std::list<Node *> lst; //.... Node * node = /* get from somewhere pointer on my node */; lst.remove(node);
Does std::list::remove method call destructor(and free memory) of each removed element? If yes, how I can avoid it?
Yes, removing a
Deleting a pointer only makes sense if the pointee was actually allocated dynamically, but how could the runtime possibly know whether that is the case when the pointer variable is destroyed? Pointers can also point to static and automatic variables, and deleting one of those yields undefined behavior.
There is no way to figure out whether the pointee has already been released in the past. Deleting the same pointer twice yields undefined behavior. (It becomes a dangling pointer after the first delete.)
It is also impossible to detect whether a pointer variable has been initialized at all. Guess what happens when you try to delete such a pointer? Once again, the answer is undefined behavior.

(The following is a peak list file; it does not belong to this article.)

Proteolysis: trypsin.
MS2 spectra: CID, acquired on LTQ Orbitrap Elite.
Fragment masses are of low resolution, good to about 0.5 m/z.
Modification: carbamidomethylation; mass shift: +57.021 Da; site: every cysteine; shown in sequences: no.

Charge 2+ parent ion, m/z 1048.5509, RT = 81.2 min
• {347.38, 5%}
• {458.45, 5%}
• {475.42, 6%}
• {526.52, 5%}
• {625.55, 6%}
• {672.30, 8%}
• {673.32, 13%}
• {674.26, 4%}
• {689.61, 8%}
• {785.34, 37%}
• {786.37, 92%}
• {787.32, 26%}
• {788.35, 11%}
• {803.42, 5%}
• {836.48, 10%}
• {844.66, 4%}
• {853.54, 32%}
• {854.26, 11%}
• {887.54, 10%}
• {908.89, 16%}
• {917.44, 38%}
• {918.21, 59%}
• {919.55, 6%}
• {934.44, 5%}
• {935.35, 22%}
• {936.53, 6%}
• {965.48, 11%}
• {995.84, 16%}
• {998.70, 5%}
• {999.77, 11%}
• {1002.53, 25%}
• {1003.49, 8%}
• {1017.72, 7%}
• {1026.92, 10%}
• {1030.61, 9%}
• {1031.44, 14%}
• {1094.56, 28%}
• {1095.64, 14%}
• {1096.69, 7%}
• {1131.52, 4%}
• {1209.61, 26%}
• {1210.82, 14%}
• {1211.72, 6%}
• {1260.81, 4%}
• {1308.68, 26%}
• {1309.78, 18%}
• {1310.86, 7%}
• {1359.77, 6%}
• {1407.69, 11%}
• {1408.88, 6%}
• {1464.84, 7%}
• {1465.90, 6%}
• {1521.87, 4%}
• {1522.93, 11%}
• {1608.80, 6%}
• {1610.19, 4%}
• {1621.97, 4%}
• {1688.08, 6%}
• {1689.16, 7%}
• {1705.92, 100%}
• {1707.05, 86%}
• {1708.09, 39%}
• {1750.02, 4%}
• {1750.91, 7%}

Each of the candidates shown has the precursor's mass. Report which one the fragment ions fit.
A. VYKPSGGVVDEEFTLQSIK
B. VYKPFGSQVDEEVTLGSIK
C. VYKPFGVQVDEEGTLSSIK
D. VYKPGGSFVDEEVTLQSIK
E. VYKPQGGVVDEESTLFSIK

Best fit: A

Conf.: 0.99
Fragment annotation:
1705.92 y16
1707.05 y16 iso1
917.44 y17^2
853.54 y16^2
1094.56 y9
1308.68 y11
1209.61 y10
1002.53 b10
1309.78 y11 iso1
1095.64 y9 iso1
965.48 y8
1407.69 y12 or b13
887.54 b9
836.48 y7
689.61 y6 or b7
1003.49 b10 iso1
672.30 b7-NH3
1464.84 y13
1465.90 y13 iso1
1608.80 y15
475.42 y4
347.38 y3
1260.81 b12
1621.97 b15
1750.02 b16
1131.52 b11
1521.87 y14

The type system does not distinguish between a pointer to a single object (
Since the runtime cannot do anything sensible with the pointee, destroying a pointer variable is always a no-op. Doing nothing is definitely better than causing undefined behavior due to an uninformed guess :-)
Instead of raw pointers, consider using smart pointers as the value type of your container, because they take responsibility for releasing the pointee when it is no longer needed. Depending on your need, use
Never, I repeat, NEVER EVER use
It calls the destructor of each of the items in the
So it doesnt delete the
Does that make sense?
It does call the destructor of the data in the list. That means,
In your case, it would call the destructor of
Yes, though in this case, Node* has no destructor. Depending on its internals though, the various Node* values are either deleted or destroyed by scoping rules. If Node* where some non-fundamental type, a destructor would be called.
Is the destructor called on the Node? No, but 'Node' is not the element type in the list.
As to your other question, you can't. The standard list container (in fact ALL standard containers) adopt ownership of their content and will clean it up. If you don't want this to happen, the standard containers are not a good choice.
Since you are putting pointers into a
If you want to store heap allocated objects in STL containers and have them be destructed upon removal, wrap them in a smart pointer like